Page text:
The Maryland General Assembly's "Spending Affordability Committee" has just issued its annual report that supposedly tells Maryland's legislators what the cap on the state's spending should be for the coming fiscal year. In this case, according to the Gazette's report, the SAC recommended zero growth for the state's operating growth for fiscal 2011. This uncharacteristic spending restraint is projected to cut in half a $2 billion budget deficit.
Of course, the projected budget deficit should impel Maryland's governor and legislators to find further spending reductions. And, before – wrongly -- getting giddy over the SAC's recommendation of seeming fiscal restraint, please have in mind that, as a Free State Foundation study put it last year: "The spending affordability process is broken and should be abandoned. Instead of ensuring fiscal responsibility, it facilitates fiscal irresponsibility."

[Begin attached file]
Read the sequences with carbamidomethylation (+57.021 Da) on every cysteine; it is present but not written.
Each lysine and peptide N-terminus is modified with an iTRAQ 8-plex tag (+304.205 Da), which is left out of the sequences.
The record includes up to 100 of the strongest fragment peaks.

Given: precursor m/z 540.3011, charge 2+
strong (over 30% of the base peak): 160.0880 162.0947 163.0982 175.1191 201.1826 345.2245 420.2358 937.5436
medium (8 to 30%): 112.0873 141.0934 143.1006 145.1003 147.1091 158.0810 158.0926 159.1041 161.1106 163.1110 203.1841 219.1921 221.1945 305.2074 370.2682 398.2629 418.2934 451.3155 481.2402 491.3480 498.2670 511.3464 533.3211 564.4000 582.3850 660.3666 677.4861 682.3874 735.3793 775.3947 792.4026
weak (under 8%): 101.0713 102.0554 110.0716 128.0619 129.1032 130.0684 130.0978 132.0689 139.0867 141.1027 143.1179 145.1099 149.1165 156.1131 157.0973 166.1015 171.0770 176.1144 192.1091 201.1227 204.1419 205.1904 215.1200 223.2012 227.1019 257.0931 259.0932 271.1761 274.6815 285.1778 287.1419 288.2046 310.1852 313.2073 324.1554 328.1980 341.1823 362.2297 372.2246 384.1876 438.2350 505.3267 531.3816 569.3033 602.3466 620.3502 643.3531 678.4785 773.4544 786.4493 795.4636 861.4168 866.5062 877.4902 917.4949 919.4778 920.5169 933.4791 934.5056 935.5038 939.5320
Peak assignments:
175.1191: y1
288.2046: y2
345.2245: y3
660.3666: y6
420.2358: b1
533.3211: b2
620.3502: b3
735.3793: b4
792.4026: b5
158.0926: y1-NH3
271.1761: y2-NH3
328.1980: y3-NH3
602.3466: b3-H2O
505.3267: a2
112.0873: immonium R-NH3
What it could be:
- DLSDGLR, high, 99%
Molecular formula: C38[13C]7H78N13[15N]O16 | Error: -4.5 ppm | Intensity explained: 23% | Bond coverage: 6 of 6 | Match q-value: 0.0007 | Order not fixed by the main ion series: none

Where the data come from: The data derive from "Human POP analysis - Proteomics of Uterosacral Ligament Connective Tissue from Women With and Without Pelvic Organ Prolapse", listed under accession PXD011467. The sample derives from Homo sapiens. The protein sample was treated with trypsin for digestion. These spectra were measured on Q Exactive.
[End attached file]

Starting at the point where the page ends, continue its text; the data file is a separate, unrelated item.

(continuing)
The Free State Foundation paper, entitled, "Structural Solutions for Maryland's Structural Deficit: Pathways to Reform," explains many reasons why the spending affordability process is broken. Here is a pertinent excerpt:
"Another problematic aspect of spending affordability is that the spending
limit is an aggregate limit on general and some special funds. This combination
prevents legislators or citizens from comparing estimated State general fund
revenues to "affordable" general fund appropriations. If such a comparison could
be made, the imbalance between revenues and expenditures would be clear.
The spending affordability process is vague and malleable and, thus, easily
manipulated. The General Assembly reduces special fund appropriations but
authorizes an increase in the appropriation (and thus spending) during the fiscal
year through the use of budget amendments. The General Assembly also reduces
general funds and authorizes the use of special funds in lieu of the general funds
through budget amendments."
The FSF study not only explains why the "spending affordability process" is broken and facilitates fiscal irresponsibility. It contains nine recommendations for changes in Maryland's budget process that, if implemented, actually would help achieve fiscal responsibility. Read the entire study here.